But the implications and uses of this go far further – tech utopians envisage a world without waste, want or waiting; while those of a dystopian bent fret about a loss of privacy or autonomy. For others, security breaches are an even bigger concern – how do you keep all this data safe, and prevent its use or misuse by ne’er do wells?

The IoT isn’t far away. South Korea is already the most wired nation on earth, and they’re building a “smart city” called Songdu, a metropolis of smart homes filled with devices designed to be wired, connected and turned into a constant stream of data that would be monitored and analysed by an array of computers with little, or no human intervention.

And the IoT may be very big – the tech analyst Gartner estrimates there will be 26bn interconnected devices in the IoT by 2020, while ABI Research believes it will be 30bn by the same date. Another analyst, Piper Jaffray’s Gene Munster, reckons the IoT market will be worth upwards of $40bn within seven years.

But most significantly for our purposes here, the IoT will be the biggest thing to have happened in marketing communications since the internet; maybe since the TV advert; or even, ever.

Think about it – you walk into, say, Gap, and the store, based on your previous shopping habits sends you, via your phone, or through an electronic “billboard” in the store, a personalised ad of the latest offers, tailored exclusively for you. It’s that famous scene in the movie Minority Report made reality. “Broadcast” advertising (ie aimed at a group of people or a broad, coarsely differentiated audience) as we know it, in the press, on posters or in the papers, and on the net, becomes extinct.

Leaving aside the concerns outlined above – that’s a huge debate, which we don’t have space for here – the big question is: who controls the space? At the moment nobody does, but Google has planted its flag, signalling its intention that Android and its descendants, and not iOS, Windows or any other system, will be in charge.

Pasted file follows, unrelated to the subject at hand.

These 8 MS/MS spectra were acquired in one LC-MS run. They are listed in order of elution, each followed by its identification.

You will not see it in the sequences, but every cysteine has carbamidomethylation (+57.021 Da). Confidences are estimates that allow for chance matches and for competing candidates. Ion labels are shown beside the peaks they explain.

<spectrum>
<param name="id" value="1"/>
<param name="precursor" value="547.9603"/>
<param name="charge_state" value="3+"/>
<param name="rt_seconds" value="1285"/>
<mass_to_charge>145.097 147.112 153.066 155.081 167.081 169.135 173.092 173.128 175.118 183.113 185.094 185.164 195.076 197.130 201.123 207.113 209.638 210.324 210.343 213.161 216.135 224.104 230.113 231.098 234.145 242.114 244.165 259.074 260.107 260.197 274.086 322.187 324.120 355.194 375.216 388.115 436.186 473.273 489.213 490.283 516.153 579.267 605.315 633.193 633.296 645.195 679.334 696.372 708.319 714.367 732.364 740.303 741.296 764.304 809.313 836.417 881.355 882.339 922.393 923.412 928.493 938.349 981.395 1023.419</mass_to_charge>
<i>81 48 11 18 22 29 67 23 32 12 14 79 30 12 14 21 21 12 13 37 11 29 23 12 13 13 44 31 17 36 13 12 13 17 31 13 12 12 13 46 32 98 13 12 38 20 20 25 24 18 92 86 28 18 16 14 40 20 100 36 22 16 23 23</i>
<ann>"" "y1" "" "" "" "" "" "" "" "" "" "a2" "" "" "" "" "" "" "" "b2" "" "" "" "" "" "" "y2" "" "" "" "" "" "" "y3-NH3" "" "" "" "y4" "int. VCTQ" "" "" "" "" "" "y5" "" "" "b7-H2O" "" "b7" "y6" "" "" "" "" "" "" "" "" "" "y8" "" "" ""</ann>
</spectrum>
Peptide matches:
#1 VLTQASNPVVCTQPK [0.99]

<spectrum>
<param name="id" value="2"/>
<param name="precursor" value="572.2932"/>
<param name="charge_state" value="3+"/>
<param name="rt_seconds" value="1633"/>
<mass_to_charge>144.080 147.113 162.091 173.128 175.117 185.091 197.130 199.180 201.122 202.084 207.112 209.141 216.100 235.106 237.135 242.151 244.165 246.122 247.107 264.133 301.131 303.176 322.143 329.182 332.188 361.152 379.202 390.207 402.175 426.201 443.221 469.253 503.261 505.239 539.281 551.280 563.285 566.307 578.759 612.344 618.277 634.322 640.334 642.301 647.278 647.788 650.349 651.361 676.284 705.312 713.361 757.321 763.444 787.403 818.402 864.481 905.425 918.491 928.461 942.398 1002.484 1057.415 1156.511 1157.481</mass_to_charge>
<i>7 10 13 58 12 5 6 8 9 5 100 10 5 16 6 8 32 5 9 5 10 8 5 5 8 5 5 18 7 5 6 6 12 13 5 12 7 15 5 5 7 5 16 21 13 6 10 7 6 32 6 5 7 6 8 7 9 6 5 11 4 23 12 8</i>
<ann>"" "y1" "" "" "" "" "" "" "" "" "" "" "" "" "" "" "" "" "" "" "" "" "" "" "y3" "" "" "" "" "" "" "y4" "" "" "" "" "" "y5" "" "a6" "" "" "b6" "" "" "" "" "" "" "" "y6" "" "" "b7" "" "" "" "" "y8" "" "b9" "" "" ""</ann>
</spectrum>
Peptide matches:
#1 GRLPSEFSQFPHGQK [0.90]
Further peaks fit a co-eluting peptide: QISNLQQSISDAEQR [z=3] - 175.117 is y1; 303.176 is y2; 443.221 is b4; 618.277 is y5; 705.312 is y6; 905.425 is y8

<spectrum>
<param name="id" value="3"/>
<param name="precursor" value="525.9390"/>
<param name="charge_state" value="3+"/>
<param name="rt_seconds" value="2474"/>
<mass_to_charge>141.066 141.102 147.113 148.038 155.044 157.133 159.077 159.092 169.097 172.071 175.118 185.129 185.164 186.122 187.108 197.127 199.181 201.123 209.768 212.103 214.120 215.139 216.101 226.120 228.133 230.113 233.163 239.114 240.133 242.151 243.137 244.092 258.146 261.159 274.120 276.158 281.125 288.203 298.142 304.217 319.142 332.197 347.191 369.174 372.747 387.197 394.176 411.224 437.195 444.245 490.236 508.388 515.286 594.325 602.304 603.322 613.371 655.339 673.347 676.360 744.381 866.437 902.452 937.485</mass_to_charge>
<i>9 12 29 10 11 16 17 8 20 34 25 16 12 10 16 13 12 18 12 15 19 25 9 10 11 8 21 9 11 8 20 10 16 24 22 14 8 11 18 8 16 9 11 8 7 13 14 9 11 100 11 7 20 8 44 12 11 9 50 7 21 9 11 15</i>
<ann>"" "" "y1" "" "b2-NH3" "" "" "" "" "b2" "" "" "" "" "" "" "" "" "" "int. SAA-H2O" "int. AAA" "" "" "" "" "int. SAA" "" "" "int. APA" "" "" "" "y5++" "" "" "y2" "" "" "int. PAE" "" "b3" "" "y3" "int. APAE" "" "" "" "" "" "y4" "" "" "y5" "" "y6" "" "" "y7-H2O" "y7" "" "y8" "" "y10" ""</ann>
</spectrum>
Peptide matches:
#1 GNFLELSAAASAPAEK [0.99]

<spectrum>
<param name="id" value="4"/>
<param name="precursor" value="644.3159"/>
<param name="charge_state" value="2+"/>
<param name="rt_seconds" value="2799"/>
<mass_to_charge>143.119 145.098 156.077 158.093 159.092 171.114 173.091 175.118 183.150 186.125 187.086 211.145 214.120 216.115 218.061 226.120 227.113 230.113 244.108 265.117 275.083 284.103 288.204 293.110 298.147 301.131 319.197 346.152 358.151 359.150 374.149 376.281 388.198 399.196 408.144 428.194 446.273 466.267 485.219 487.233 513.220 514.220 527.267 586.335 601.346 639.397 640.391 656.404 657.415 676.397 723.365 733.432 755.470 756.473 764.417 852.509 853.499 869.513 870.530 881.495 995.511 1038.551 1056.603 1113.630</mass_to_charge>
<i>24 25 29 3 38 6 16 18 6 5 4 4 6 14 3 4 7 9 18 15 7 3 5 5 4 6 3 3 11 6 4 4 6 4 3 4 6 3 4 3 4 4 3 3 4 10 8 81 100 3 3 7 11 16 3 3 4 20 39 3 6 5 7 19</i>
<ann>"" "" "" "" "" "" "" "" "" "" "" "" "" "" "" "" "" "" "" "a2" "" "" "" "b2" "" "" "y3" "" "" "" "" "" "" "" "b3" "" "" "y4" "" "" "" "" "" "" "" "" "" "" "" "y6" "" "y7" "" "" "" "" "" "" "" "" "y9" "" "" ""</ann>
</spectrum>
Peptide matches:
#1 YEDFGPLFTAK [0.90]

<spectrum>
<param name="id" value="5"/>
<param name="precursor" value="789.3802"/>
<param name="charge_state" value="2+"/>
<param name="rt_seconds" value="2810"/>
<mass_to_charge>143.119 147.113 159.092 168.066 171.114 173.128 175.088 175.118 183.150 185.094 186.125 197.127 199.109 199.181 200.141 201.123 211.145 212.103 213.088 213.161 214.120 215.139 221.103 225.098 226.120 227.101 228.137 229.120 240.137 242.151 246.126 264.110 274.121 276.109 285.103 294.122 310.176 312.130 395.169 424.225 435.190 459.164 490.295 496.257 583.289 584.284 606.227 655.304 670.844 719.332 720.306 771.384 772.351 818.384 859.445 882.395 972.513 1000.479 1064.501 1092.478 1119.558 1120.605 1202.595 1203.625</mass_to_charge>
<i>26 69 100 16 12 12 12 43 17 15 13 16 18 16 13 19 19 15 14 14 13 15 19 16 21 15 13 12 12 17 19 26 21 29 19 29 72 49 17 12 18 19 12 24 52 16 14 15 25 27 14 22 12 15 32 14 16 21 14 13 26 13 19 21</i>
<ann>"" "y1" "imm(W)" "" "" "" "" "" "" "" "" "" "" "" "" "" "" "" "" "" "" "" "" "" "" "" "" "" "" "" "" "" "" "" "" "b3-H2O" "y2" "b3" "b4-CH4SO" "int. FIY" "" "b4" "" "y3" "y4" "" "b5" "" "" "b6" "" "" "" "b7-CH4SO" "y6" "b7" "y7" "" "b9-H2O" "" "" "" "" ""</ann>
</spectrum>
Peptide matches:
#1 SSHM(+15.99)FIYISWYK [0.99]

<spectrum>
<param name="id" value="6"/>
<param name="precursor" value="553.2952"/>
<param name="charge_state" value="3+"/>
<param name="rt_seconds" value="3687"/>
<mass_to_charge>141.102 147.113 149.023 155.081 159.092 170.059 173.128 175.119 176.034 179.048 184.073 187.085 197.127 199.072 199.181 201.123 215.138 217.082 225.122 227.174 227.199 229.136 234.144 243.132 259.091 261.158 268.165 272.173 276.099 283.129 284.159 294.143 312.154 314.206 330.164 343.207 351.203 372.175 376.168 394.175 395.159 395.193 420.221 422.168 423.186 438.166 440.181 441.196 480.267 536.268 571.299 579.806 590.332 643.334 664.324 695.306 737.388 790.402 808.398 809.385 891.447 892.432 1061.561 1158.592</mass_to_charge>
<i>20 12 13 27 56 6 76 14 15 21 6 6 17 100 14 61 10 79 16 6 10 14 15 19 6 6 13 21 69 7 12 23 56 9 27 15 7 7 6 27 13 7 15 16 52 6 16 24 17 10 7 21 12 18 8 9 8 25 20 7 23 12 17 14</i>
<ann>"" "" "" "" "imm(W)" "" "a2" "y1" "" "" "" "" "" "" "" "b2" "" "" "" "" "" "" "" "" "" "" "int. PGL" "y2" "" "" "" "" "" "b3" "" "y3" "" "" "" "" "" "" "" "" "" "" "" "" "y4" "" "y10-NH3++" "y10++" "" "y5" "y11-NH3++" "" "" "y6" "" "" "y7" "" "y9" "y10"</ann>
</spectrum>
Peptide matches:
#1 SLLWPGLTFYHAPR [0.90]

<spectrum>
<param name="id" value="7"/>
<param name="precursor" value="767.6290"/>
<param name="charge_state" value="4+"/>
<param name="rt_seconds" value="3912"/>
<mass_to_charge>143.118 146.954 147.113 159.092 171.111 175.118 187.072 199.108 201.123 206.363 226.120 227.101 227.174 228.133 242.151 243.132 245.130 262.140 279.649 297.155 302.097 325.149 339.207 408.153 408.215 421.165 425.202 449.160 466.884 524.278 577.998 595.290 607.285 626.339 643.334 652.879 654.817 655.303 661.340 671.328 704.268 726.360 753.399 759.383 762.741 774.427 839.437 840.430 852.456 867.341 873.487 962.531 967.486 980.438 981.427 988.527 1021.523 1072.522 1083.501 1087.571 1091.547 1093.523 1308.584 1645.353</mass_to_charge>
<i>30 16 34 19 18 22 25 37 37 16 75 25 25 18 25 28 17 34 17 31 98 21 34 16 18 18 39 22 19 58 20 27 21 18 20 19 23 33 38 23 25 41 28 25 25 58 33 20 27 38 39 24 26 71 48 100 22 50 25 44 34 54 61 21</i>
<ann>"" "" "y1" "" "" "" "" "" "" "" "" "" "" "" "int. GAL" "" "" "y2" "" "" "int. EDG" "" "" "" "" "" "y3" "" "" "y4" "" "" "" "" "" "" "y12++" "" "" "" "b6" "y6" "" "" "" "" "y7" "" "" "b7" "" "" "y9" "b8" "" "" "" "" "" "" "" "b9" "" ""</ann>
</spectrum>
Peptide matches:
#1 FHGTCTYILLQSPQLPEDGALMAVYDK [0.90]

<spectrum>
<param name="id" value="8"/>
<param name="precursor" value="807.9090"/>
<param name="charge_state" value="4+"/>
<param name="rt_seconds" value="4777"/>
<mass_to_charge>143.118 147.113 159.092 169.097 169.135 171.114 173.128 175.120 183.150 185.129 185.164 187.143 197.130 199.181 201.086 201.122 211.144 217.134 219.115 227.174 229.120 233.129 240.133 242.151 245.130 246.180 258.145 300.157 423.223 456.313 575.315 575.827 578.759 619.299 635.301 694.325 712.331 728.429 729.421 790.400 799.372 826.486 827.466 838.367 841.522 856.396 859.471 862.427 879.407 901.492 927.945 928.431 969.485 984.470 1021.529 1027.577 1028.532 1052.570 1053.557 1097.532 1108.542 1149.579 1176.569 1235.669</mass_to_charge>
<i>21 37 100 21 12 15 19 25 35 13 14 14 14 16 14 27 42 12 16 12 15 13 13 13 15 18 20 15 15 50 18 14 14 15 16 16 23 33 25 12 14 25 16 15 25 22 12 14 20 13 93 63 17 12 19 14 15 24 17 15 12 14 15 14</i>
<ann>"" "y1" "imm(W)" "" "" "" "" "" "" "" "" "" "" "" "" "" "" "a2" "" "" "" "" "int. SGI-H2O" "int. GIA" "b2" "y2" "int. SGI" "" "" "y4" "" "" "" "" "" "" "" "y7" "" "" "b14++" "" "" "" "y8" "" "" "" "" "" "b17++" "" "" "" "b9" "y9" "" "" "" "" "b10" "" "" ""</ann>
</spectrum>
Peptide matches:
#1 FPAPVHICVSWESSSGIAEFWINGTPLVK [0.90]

Earlier this month it set up the Open Automotive Alliance (OAA), which also includes big car makers, like GM, Audio, Hyundai and Honda, to power the dashboards of cars with its Android operating system (Android already has a billion users, it should be noted). Apple (with its iOS In The Car project), and Microsoft (whose software is used in new Ford, Fiat and Nissan cars) have also thrown their hats into the ring, but they’re both trailling Google in terms of interconnectivity. Google envisions (to give but one example) a car that on cold days will warm itself up 10 minutes before the driver is due to set off for work, and which will turn the central hating on at home when the driver is 15 minutes’ away from the house on his or her journey home.

So, with the Nest purchase, Google isn’t just building a portfolio of smart devices, it’s building an ecosystem. And this ecosystem, and the data it provides, will be of huge interest to advertisers. And that – not through sales of thermostats or other bits of hardware – is where the boys from Mountain View will add to their already substantial billions